The Jungle Book: A Wildly Impressing Remake

Jon Favreau’s The Jungle Book utterly shocked me. When I originally saw they were going to launch a remake, I immediately scowled with disgust, mostly because I personally am not a remake fan. I say this because almost every time I see a remake, I prefer the original. However, The Jungle Book blew my mind! The film is absolutely gorgeous, and the CGI mixes very well with the natural settings. The movie is quite accurate with the book, containing the darker elements that are absent in the first Disney film. Being that the film is made by Disney, the Disney Esque elements are all there: lovable characters, a simple story for children, and of course, a happy ending. However, that is not to say that this film is only for children. The film also contains deeper elements and themes that adults can grasp as well, which makes the film one that can be treasured by everyone.

The first scene of the film immediately drew me in, showing an intense scene of Mowgli dodging and maneuvering his way through the jungle. Right off the bat, I was sucked into the film, and I wasn’t drawn out until the credits rolled. In addition to that, every scene of the movie was necessary, so there was never any time of awkward pacing or drawn out storytelling. The craft of the movie was handled gently, and it felt like every shot was successful in showing the awe and beauty of the jungle, while at the same time not taking you away from the story. The shots were beautiful, and like The Revenant, I was mesmerized. What separates The Jungle Book from The Revenant is the fact that The Revenant seemed drawn out at times by showing off unnecessary scenery, and I was taken out of the narrative as a result. The Jungle Book successfully discovered the happy medium between showing off and showing what is necessary.

The characters definitely did not disappoint either, not even considering that there were well known voices in the film. Aside from that aspect, the quirkiness of each character was welcome and appreciated, and even the minor characters in the film were given a personality, even if they only said a few lines. Being an aspiring screenwriter myself, I can confidently say that giving each character his or her own unique personality is difficult to do in the first place. This film gives each animal its own personality whether that animal is a main character or not. Needless to say, I was always looking forward to meeting a new character on the screen, and every new character only added to the delight. The voice actors were great, and Bill Murray as Baloo was by far my favorite. Seemingly manipulative at first, Baloo evolves nicely throughout the story. My one complaint would be the actor who played Mowgli. Overall, the actor did well. At times however, it seemed he was just reciting lines without emotion as if perhaps he was more concerned with remembering the lines than actually acting.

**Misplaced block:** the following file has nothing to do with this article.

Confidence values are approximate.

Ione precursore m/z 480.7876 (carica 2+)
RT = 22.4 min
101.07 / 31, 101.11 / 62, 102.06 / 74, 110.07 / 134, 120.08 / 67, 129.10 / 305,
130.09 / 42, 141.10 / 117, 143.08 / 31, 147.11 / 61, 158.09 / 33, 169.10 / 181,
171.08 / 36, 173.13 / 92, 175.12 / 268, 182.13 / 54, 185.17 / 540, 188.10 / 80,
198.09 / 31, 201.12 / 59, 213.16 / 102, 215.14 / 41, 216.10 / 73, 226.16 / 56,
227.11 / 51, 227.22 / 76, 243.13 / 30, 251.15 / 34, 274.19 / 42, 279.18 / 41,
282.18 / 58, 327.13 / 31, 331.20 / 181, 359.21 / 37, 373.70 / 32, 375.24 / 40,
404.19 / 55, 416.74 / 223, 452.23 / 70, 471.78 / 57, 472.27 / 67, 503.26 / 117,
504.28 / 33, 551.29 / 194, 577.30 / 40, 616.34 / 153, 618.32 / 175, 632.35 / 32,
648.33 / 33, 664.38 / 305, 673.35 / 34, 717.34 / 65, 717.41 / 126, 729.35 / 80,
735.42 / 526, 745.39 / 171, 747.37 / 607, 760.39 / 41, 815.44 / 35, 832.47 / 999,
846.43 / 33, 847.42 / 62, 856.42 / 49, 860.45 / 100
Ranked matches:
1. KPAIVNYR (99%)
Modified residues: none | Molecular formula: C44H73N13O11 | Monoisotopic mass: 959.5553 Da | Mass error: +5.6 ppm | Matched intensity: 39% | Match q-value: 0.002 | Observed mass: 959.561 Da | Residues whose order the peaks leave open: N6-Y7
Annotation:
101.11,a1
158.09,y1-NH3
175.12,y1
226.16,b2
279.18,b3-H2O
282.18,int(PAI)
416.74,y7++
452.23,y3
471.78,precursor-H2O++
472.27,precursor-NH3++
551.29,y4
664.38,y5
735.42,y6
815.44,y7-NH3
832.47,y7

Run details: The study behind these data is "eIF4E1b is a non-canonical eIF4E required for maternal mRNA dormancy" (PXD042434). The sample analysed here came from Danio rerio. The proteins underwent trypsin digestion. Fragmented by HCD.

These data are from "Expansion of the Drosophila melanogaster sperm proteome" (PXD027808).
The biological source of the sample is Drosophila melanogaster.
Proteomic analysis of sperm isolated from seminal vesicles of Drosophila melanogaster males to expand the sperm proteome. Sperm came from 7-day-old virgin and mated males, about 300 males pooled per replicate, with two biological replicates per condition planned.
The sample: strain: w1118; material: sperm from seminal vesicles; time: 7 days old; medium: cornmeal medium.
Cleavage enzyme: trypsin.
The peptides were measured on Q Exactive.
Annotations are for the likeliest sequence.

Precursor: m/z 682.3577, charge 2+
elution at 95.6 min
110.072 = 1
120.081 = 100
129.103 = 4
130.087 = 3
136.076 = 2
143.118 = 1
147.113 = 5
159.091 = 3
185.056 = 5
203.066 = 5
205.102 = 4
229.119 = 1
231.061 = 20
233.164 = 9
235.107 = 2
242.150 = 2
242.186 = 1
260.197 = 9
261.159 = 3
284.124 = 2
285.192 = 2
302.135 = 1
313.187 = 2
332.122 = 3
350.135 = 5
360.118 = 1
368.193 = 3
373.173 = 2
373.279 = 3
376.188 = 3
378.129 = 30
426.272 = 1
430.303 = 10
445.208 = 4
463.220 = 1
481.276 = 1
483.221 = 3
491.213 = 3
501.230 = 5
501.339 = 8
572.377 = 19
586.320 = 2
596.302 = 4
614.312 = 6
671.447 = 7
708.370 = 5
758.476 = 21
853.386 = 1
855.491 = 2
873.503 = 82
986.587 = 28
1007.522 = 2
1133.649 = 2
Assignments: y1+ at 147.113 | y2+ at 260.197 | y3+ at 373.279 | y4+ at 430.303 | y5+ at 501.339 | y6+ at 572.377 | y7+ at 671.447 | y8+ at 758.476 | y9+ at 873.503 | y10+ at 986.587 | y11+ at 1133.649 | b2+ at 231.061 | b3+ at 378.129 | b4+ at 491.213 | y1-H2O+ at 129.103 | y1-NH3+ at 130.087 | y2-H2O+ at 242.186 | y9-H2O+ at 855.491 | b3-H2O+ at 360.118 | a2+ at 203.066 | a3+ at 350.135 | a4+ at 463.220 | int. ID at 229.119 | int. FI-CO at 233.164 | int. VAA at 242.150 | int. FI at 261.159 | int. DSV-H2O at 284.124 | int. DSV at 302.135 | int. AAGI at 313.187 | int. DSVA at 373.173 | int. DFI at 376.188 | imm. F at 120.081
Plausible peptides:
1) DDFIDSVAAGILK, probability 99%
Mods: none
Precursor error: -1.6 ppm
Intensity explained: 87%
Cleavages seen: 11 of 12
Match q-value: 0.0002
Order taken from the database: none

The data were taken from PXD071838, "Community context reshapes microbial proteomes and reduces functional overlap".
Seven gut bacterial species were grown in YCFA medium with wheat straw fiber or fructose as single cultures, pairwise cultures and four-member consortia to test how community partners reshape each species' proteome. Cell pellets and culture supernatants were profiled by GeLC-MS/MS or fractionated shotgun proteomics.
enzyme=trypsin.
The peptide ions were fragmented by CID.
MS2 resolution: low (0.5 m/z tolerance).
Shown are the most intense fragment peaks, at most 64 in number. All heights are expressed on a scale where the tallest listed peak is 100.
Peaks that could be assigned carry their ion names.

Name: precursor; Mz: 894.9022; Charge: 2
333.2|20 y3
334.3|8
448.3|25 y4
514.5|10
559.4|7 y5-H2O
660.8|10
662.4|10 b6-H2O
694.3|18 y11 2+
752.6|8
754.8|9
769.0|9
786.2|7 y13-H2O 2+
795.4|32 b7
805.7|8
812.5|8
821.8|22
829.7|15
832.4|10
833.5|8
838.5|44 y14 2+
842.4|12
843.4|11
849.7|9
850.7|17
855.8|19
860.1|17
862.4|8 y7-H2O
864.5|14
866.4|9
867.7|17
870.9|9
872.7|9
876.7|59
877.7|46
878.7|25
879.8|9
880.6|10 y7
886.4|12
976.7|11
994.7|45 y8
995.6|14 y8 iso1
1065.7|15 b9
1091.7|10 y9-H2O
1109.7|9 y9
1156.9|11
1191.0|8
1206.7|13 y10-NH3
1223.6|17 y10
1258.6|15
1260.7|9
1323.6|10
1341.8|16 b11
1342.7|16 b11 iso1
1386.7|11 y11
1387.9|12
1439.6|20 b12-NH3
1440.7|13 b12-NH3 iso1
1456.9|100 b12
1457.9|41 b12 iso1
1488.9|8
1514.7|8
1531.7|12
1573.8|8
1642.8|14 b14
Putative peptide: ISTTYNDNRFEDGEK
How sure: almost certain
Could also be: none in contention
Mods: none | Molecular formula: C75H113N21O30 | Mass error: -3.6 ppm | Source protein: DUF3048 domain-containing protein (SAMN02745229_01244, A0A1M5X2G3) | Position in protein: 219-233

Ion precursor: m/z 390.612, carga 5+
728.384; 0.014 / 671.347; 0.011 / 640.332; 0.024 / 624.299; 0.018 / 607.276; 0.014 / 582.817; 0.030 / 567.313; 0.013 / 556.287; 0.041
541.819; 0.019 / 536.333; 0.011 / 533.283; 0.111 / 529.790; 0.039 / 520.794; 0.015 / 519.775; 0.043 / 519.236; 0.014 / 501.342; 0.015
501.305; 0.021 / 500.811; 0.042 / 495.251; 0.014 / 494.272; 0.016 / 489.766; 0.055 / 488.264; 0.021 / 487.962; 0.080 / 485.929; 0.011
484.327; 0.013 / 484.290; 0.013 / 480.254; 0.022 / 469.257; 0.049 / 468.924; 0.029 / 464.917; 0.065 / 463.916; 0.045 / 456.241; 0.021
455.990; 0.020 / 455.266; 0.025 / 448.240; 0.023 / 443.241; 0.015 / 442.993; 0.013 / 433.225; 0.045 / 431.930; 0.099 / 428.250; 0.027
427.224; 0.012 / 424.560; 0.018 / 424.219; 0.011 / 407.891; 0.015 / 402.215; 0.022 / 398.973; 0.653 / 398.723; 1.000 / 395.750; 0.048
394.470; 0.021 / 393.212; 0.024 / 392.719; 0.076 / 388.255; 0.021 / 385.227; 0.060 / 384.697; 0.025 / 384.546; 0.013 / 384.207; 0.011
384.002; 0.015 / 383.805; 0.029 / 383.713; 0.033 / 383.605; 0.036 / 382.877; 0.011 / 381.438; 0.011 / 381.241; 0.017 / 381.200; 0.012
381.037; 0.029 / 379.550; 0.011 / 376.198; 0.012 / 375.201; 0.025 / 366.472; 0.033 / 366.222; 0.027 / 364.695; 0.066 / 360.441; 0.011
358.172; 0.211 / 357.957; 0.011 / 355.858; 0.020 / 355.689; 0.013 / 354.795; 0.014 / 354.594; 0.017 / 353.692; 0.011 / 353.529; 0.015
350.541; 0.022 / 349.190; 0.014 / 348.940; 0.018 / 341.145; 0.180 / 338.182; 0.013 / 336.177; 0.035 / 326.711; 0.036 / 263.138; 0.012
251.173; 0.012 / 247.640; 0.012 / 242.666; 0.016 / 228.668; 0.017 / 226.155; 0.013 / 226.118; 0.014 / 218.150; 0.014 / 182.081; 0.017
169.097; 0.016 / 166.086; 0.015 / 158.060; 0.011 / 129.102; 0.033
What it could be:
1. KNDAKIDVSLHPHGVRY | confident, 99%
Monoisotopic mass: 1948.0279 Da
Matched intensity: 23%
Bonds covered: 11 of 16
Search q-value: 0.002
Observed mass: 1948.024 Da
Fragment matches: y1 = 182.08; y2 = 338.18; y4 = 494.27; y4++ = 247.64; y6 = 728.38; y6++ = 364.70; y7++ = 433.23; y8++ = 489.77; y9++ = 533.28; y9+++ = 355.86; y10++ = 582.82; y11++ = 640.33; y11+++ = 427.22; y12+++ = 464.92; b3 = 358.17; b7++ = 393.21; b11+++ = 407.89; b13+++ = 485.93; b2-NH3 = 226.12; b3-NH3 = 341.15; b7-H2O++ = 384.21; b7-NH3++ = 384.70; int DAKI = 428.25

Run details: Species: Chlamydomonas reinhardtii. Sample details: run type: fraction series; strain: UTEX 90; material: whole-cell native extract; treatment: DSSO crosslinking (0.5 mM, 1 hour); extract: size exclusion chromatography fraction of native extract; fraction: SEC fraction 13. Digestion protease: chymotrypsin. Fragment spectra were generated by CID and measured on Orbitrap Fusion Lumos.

Going deeper into the storyline, I was impressed by the character of the Shere Kahn. While appearing to be a purely evil warlord who wants to rule the jungle, he is given a humanistic side that allows the audience to relate with him. He is afraid of mankind and its corruptness, and his hate for Mowgli only matches his hate for humankind overall. As much as I wanted to absolutely hate him, I empathized with him at times due to his own dramatic encounters with mankind. And this is what makes him such a good villain. Even though he is presented as a hateful monster, the creators gave him a relatable side, unlike some Disney movies where the villains are just absolute pure evil. This allows the older audience to get more emotionally involved with the story because of the conflicting motives of the villain. This makes the villain seem more realistic, because even though he is the villain, he has a personality that represents the relationship between humans and animals today.

The final thing I want to address is the overall theme of the movie. There is this constant theme of fire, or the red flower as the animals title it. It is the one element they claim that separates animals from humans, and Mowgli is the bridge to the gap. This added detail offers a deeper story element that can be appreciated by the mature audience as well, and many shots that include the fire are shot during nighttime. Also, the humans are only shown during the nighttime and surrounded by fire, perhaps alluding to their evil nature, as Shere Kahn wanted to emphasize to the animals. However, there is one scene in the movie that shines a positive light on humans, but I want you to see it for yourself!

Conclusion: While staying true to its lighthearted roots, The Jungle Book is simple and enjoyable enough for children to enjoy while also containing deeper and serious elements that adults can appreciate.  

Aaron Miller